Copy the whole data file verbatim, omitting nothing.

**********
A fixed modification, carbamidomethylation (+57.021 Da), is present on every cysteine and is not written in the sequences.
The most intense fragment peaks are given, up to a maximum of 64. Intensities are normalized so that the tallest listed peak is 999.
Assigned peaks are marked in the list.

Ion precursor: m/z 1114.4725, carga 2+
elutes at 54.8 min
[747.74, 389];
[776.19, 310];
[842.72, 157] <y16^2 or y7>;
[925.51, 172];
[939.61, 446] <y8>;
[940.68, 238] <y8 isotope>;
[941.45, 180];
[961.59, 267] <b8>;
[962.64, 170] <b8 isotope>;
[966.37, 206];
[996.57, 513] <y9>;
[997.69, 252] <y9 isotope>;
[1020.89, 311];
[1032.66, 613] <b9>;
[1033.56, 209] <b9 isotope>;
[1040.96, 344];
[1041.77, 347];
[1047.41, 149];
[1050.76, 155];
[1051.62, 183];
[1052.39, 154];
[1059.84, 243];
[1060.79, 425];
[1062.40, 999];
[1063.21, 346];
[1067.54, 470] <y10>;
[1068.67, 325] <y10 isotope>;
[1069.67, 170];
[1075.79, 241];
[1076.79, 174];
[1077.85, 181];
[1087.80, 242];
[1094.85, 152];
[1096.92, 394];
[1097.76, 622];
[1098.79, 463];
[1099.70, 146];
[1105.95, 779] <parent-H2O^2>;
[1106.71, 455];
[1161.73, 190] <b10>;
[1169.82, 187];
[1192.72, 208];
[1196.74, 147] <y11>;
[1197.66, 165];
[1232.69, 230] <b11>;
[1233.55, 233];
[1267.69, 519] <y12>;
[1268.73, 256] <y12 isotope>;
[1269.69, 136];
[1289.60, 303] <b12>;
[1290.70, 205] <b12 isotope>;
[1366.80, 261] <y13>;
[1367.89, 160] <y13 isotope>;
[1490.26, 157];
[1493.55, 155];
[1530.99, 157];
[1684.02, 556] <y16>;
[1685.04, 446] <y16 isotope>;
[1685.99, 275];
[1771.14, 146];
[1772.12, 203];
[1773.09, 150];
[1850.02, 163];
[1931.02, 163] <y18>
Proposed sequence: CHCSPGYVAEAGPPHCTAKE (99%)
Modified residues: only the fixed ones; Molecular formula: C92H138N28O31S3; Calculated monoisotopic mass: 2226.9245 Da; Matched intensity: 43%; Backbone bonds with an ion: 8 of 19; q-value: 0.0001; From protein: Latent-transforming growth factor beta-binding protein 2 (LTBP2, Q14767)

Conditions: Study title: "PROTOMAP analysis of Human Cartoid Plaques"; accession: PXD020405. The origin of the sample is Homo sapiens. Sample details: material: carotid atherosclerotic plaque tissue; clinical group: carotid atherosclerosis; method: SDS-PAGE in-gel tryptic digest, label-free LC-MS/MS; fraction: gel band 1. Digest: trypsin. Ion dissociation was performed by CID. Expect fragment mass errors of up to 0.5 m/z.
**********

A fixed modification, carbamidomethylation (+57.021 Da), is present on every cysteine and is not written in the sequences.
The most intense fragment peaks are given, up to a maximum of 64. Intensities are normalized so that the tallest listed peak is 999.
Assigned peaks are marked in the list.

Ion precursor: m/z 1114.4725, carga 2+
elutes at 54.8 min
[747.74, 389];
[776.19, 310];
[842.72, 157] <y16^2 or y7>;
[925.51, 172];
[939.61, 446] <y8>;
[940.68, 238] <y8 isotope>;
[941.45, 180];
[961.59, 267] <b8>;
[962.64, 170] <b8 isotope>;
[966.37, 206];
[996.57, 513] <y9>;
[997.69, 252] <y9 isotope>;
[1020.89, 311];
[1032.66, 613] <b9>;
[1033.56, 209] <b9 isotope>;
[1040.96, 344];
[1041.77, 347];
[1047.41, 149];
[1050.76, 155];
[1051.62, 183];
[1052.39, 154];
[1059.84, 243];
[1060.79, 425];
[1062.40, 999];
[1063.21, 346];
[1067.54, 470] <y10>;
[1068.67, 325] <y10 isotope>;
[1069.67, 170];
[1075.79, 241];
[1076.79, 174];
[1077.85, 181];
[1087.80, 242];
[1094.85, 152];
[1096.92, 394];
[1097.76, 622];
[1098.79, 463];
[1099.70, 146];
[1105.95, 779] <parent-H2O^2>;
[1106.71, 455];
[1161.73, 190] <b10>;
[1169.82, 187];
[1192.72, 208];
[1196.74, 147] <y11>;
[1197.66, 165];
[1232.69, 230] <b11>;
[1233.55, 233];
[1267.69, 519] <y12>;
[1268.73, 256] <y12 isotope>;
[1269.69, 136];
[1289.60, 303] <b12>;
[1290.70, 205] <b12 isotope>;
[1366.80, 261] <y13>;
[1367.89, 160] <y13 isotope>;
[1490.26, 157];
[1493.55, 155];
[1530.99, 157];
[1684.02, 556] <y16>;
[1685.04, 446] <y16 isotope>;
[1685.99, 275];
[1771.14, 146];
[1772.12, 203];
[1773.09, 150];
[1850.02, 163];
[1931.02, 163] <y18>
Proposed sequence: CHCSPGYVAEAGPPHCTAKE (99%)
Modified residues: only the fixed ones; Molecular formula: C92H138N28O31S3; Calculated monoisotopic mass: 2226.9245 Da; Matched intensity: 43%; Backbone bonds with an ion: 8 of 19; q-value: 0.0001; From protein: Latent-transforming growth factor beta-binding protein 2 (LTBP2, Q14767)

Conditions: Study title: "PROTOMAP analysis of Human Cartoid Plaques"; accession: PXD020405. The origin of the sample is Homo sapiens. Sample details: material: carotid atherosclerotic plaque tissue; clinical group: carotid atherosclerosis; method: SDS-PAGE in-gel tryptic digest, label-free LC-MS/MS; fraction: gel band 1. Digest: trypsin. Ion dissociation was performed by CID. Expect fragment mass errors of up to 0.5 m/z.